Turkey: The Termination of the Employment Agreement and Redundancy Compensation

Last Updated: 17 May 2010
Article by Bilge Saltan

Under Turkish law, the redundancy compensation is defined as an amount of money which is calculated by considering seniority and the latest wage of the employee which is paid to the employee upon the leave of the employee of the work under certain conditions. To be entitled for a redundancy payment a worker must complete a continuous employment for a period of at least one year. Per the Turkish Labor Law numbered 4857 this redundancy payment has to be paid by the employer when an employee is made redundant and for this purpose it is not important whether the employee has been working under fixed-term employment agreement or not.

An employee may be entitled to receive the redundancy payment upon the existence of the certain conditions recited under the law numbered 4857. However, if the employee terminates the employment agreement upon his/her own will, without any just reason which legitimates the termination of the employment agreement or if it is the employer who terminates the employment agreement with just reasons against the employee which legitimates such termination, then under such circumstances, the employer shall not be under the responsibility of making any redundancy compensation payment.

Under Turkish practice, there exist a common misunderstanding among the public that under circumstances where the employer terminates the employment agreement for "any" reason, the employee may claim the payment of redundancy compensation. Due to this misunderstanding, employees who want to leave their position upon their own will but also want to receive their redundancy payment tend to push the employers to terminate their employment agreement. In such situations one of the common methods used by the employees is being absent in the work without any permission given by the employer.

Per the Article 25/g of the Turkish Labor Law, if the worker does not appear at the work for two working days consecutively or three days separately in a month or two working days which are following of the day off in a month without any permission given by the employer, the employer has a right to terminate the employment agreement without paying redundancy compensation. However, the law does not provide any possibility of termination without the payment of the redundancy compensation if the absence of the employee does not match the exact conditions of the Labor Law. For instance, under circumstances where the employee does not show up one day each month, despite such absence does not base on the permission of the employer, the employer cannot terminate the agreement by relying on the article 25/g of the Labor Law. Again, according to Supreme Court's decision dated 10 February 2004 numbered 10635/1799 the burden of proof in relation to the absence of the employee, the fact that such absence does not base on any fair reason and the absence of the employee does match the conditions determined by the law is on the employer.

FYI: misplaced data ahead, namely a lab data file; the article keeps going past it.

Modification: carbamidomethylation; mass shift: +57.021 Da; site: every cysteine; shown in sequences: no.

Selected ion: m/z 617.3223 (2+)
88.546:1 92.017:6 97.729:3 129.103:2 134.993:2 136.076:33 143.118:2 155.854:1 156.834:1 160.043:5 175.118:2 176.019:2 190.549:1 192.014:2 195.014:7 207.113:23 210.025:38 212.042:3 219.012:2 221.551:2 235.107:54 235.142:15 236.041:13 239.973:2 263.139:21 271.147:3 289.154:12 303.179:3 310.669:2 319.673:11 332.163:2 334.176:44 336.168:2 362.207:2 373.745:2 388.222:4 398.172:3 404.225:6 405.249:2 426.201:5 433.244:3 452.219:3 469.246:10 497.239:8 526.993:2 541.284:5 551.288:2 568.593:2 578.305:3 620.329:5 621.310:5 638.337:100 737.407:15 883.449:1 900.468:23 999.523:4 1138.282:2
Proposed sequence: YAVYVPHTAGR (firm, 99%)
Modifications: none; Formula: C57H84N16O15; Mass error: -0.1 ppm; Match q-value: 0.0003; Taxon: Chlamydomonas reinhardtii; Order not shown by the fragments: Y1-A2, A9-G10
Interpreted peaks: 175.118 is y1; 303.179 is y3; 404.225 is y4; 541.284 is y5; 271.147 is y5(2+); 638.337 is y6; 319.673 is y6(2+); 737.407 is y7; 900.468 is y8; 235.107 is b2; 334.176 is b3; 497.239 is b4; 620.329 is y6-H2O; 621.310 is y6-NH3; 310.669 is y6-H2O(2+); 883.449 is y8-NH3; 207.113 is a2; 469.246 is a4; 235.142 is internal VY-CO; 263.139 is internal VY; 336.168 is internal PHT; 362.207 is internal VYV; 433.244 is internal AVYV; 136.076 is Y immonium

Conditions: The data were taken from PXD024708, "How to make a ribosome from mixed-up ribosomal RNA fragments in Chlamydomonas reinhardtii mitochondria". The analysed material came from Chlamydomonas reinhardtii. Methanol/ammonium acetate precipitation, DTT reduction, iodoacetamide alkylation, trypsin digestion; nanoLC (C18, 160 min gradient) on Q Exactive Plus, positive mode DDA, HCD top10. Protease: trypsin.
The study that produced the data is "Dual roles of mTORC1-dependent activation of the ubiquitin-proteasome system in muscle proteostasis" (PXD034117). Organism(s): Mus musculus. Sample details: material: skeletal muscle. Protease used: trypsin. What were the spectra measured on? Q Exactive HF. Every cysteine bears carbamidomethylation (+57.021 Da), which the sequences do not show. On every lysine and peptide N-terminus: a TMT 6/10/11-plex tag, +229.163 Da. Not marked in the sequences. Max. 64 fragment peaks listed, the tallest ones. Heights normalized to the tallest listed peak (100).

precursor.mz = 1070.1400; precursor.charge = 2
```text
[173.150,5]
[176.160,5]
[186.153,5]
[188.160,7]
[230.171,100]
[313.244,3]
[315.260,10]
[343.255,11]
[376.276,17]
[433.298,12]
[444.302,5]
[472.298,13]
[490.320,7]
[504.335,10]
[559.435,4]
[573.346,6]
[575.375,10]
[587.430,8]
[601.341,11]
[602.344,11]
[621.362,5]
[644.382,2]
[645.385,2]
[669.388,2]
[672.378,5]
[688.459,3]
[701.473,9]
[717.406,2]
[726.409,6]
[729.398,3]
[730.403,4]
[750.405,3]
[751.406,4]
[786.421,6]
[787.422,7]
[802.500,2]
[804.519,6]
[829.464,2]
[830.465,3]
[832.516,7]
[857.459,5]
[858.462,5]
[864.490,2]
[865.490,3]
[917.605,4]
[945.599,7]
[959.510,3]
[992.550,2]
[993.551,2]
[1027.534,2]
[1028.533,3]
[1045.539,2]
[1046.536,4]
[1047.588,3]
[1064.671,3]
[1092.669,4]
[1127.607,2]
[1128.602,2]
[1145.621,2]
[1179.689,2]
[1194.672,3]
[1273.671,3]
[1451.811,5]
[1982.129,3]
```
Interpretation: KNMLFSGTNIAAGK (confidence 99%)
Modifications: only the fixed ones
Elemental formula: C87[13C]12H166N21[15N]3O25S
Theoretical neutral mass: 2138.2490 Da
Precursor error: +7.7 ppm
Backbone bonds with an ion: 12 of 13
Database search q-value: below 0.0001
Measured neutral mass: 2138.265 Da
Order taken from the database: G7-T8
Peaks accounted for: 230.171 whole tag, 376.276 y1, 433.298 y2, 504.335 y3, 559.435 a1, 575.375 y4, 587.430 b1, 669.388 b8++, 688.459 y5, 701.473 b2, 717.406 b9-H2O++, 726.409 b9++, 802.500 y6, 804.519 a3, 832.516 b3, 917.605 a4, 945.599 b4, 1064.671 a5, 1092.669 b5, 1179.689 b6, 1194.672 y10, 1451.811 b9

Under circumstances where the absence without permission of the employee does not match the conditions provided under the law, despite of the fact that the employer may not terminate the agreement based on the article 25/g of the law, it is always possible for the employer to terminate the employment agreements on the grounds of the breach of the employment agreement. Because the employee by not attending to the work as defined under the employment agreement, even though such non-attendance may not match the conditions of article 25/g, would still be in the breach of the employment contract. So the employer may still terminate the agreement due to such breach. However, the termination of the employment agreement on the grounds of the breach of the employment agreement by the employee also necessitates the strict proof burdens and compatibility with certain procedural rules. Therefore, we are of the opinion that the termination of the employment agreement due to the absence of the employee without any just reason should not be subject to above mentioned repetitive absences. Despite the labor law aims the protection of the employee thus includes provisions for such purpose, it seems the law itself ignores the fact that the employees may act in bad faith some times and there may be a need for the protection of also the employers from the blatant infringement of the employees.

The content of this article is intended to provide a general guide to the subject matter. Specialist advice should be sought about your specific circumstances.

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